Enhancing access to good music learning is successful national policy

Enhancing access to good music learning is successful national policy

Enhancing access to good music learning is successful national policy
Saudi Arabian singer Rabeh Saqer peforms during a concert in Jeddah, Saudi Arabia, January 30, 2017. (Reuters)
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In my previous column I tackled the question of whether music is a universal language, taking issue with the idea that music is a singular thing that is readily understood by all people everywhere. I focused on the new undertaking of starting music schools in Saudi Arabia, in light of the recent licensing in the Kingdom. In the current column I want to highlight a few things that the new schools, or indeed wider policy considerations, might contemplate while considering the most effective directions for future plans in music education around the country.
One idea I advocated for in the previous column and which bears emphasis here is that music comes in many kinds and forms. The examples I mentioned last week took historic, geographic and regional differences as examples of the diverse ways in which peoples and countries, as well as individuals, can understand music and appreciate it.
Also worth putting under a spotlight at this point is how diverse the musical styles available to us today are, and the diversity of tastes any given group of people or, indeed, individuals may have. Because of the ubiquity of communications technology and the ease with which music can be produced, shared, disseminated and obtained in any direction across the globe, geographic location is no longer the only determining factor of the kinds of music people access, enjoy, practice and consume.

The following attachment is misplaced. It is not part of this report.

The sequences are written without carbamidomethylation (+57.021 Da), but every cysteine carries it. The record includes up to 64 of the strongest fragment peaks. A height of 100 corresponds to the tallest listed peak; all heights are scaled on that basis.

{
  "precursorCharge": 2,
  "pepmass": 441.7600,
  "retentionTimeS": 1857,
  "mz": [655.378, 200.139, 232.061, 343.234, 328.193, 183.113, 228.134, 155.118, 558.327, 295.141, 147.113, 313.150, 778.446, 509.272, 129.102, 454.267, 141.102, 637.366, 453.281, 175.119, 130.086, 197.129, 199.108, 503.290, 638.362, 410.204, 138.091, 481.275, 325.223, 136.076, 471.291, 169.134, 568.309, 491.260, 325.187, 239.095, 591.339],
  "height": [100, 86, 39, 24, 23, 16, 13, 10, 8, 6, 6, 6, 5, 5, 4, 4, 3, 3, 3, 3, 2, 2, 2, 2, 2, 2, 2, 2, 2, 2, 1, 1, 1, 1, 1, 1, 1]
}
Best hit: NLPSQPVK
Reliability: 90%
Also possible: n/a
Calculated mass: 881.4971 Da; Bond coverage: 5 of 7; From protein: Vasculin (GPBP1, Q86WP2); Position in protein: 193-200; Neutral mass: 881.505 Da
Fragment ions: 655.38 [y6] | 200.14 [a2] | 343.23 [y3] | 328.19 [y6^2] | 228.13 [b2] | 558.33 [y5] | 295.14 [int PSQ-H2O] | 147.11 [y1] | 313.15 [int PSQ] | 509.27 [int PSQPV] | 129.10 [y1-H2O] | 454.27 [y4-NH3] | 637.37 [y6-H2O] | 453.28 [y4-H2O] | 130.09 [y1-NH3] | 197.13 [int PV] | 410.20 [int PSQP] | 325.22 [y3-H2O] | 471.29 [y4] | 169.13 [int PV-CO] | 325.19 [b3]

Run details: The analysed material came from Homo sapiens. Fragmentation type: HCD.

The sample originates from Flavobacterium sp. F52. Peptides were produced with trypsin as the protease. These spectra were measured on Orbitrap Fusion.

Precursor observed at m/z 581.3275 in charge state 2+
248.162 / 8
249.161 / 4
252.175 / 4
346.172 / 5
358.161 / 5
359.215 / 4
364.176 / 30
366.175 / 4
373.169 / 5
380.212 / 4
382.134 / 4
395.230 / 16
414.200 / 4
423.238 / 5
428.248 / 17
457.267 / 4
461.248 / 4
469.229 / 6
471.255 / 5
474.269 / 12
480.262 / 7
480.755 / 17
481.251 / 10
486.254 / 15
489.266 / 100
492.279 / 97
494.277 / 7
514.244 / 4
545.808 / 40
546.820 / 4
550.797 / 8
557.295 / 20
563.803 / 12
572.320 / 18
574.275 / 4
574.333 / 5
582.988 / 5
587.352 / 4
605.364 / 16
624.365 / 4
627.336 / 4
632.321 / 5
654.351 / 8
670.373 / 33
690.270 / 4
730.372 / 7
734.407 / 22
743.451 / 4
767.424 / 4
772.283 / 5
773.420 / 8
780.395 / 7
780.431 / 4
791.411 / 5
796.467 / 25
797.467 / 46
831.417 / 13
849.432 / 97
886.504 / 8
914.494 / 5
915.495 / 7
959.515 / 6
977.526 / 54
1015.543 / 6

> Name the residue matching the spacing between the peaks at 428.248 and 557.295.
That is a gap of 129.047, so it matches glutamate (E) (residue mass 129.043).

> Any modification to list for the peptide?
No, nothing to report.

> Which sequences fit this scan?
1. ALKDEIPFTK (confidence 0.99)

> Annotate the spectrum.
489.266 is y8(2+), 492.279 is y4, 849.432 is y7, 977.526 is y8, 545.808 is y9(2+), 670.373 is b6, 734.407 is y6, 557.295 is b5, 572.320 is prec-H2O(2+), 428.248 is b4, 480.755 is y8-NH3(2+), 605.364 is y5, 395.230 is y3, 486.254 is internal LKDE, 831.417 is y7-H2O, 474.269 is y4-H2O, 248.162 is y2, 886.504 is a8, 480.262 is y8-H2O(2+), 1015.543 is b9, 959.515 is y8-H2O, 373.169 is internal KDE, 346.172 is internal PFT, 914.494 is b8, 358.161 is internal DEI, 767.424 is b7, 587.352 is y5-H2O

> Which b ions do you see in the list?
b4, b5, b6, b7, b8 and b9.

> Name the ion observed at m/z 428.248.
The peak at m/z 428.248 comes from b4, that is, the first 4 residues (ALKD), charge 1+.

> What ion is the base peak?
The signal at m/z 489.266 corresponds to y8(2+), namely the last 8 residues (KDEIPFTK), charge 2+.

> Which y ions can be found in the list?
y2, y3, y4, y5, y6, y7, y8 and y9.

For that reason, in a context such as Saudi Arabia, as indeed has been the case throughout the Arabian Peninsula over the past decade or so, available samples of music are increasingly globalized, just as the countries of the region are. The coronavirus crisis aside, festivals in the region, not least in the Kingdom, have boasted in recent years a diverse roster of international stars, bands and ensembles performing a wide variety of musical styles. So how do such recent developments relate to the teaching of music in the region, especially in its largest country?
Music education, generally speaking, can follow a number of existing routes. European countries have a long history of instrumental and theoretical music instruction, and despite there being a great deal of similarity in terms of the musical languages and repertoires taught across the continent, each country has developed its own approaches to music formation, which, while taking on board history and tradition, continuously evolve, undergo revision and incorporate emerging techniques and musical styles.